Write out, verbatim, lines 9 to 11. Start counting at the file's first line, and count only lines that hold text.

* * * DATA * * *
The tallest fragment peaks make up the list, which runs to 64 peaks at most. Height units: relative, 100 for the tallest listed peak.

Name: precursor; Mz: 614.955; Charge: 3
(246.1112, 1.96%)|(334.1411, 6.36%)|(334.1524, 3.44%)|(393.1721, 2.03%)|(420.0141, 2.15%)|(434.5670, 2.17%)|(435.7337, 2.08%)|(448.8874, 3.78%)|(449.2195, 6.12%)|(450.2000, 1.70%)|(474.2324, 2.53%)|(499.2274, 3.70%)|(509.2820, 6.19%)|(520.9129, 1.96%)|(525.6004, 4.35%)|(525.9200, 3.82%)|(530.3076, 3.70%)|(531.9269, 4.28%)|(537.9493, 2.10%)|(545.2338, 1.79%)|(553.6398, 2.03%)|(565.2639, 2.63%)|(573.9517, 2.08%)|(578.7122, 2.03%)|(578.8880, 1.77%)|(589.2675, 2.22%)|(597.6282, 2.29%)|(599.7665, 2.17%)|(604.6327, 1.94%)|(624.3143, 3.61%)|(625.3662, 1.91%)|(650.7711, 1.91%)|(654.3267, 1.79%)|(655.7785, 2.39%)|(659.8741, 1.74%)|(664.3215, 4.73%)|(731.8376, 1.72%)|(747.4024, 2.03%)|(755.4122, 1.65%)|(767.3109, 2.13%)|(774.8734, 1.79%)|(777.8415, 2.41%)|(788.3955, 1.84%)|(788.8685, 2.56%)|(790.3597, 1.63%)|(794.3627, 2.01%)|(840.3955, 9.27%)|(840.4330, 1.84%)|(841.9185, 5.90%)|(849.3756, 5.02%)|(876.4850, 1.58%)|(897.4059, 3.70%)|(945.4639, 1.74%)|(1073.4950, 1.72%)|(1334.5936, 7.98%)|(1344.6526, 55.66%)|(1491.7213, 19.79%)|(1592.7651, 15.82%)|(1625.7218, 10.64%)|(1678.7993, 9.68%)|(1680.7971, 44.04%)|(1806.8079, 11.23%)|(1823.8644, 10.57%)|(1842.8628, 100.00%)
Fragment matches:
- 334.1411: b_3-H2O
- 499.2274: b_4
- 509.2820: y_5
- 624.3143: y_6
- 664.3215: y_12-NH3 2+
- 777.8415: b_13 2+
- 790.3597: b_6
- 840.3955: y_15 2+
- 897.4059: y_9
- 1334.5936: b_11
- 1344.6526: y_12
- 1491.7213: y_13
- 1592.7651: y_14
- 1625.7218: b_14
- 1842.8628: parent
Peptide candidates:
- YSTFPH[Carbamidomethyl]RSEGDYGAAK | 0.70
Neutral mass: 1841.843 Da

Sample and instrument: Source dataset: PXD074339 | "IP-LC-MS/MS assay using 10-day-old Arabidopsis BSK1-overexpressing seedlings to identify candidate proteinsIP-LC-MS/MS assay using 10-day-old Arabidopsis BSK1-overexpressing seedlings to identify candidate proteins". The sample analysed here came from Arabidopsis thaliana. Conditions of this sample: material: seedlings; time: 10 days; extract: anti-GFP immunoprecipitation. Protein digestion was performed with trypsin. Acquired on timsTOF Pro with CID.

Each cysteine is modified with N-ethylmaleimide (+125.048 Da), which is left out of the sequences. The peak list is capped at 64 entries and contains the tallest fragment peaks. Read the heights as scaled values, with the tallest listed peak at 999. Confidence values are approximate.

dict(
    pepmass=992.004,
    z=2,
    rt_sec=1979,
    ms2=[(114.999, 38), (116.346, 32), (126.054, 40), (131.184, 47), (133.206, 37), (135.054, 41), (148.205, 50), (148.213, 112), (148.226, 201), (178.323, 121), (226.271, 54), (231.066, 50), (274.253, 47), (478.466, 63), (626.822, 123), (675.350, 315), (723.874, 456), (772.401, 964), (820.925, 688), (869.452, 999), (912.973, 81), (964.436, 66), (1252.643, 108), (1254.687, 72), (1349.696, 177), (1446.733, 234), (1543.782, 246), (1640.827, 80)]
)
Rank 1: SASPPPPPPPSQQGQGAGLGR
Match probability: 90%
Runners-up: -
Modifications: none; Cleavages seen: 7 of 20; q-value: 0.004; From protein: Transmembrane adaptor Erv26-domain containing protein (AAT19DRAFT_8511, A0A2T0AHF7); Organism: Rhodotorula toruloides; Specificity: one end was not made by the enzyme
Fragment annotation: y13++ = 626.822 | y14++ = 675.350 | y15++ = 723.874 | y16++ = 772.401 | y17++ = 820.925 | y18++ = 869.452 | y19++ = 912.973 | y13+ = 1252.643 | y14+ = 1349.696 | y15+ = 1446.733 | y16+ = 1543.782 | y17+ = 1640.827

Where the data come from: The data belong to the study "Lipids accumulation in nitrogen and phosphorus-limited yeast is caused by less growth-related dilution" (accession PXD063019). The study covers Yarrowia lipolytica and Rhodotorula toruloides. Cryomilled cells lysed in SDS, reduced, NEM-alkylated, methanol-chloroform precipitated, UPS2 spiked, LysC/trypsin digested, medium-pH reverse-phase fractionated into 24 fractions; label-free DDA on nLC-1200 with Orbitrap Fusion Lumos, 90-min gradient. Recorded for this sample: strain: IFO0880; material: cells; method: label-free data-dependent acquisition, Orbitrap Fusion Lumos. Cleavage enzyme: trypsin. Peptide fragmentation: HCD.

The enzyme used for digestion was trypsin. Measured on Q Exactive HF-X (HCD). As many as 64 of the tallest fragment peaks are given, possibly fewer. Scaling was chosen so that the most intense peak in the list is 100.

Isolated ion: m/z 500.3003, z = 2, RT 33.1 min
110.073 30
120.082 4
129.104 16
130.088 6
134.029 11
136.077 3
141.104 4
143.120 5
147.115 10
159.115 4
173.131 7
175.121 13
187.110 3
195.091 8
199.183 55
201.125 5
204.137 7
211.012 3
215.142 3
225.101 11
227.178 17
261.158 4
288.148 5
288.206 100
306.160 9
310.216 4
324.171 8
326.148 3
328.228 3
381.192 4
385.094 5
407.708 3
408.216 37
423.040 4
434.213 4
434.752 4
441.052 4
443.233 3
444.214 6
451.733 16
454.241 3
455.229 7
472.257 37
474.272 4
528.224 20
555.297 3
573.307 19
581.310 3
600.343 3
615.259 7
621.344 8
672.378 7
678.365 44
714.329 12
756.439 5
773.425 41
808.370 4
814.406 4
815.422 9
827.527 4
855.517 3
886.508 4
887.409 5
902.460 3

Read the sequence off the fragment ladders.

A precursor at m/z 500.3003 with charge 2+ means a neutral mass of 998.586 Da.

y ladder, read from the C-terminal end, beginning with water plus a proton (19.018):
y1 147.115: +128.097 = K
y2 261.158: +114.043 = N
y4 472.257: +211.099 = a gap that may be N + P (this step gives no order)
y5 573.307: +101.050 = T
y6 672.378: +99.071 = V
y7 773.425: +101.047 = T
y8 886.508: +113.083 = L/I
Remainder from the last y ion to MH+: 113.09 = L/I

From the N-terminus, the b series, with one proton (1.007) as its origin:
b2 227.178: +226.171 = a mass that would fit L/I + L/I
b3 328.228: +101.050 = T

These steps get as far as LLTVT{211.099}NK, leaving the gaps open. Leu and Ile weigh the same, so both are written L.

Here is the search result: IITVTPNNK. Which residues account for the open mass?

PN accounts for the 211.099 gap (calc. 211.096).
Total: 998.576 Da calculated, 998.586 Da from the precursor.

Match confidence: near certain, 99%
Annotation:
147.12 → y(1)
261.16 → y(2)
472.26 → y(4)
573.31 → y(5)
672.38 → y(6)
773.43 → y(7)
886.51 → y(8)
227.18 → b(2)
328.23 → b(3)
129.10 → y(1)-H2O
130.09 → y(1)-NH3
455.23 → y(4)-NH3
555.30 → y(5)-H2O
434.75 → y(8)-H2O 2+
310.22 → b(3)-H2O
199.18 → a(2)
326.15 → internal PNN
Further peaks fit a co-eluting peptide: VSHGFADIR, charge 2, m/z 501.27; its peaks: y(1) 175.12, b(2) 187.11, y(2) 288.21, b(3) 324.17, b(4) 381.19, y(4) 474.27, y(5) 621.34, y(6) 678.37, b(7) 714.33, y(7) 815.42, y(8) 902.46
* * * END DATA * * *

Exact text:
- 664.3215: y_12-NH3 2+
- 777.8415: b_13 2+
- 790.3597: b_6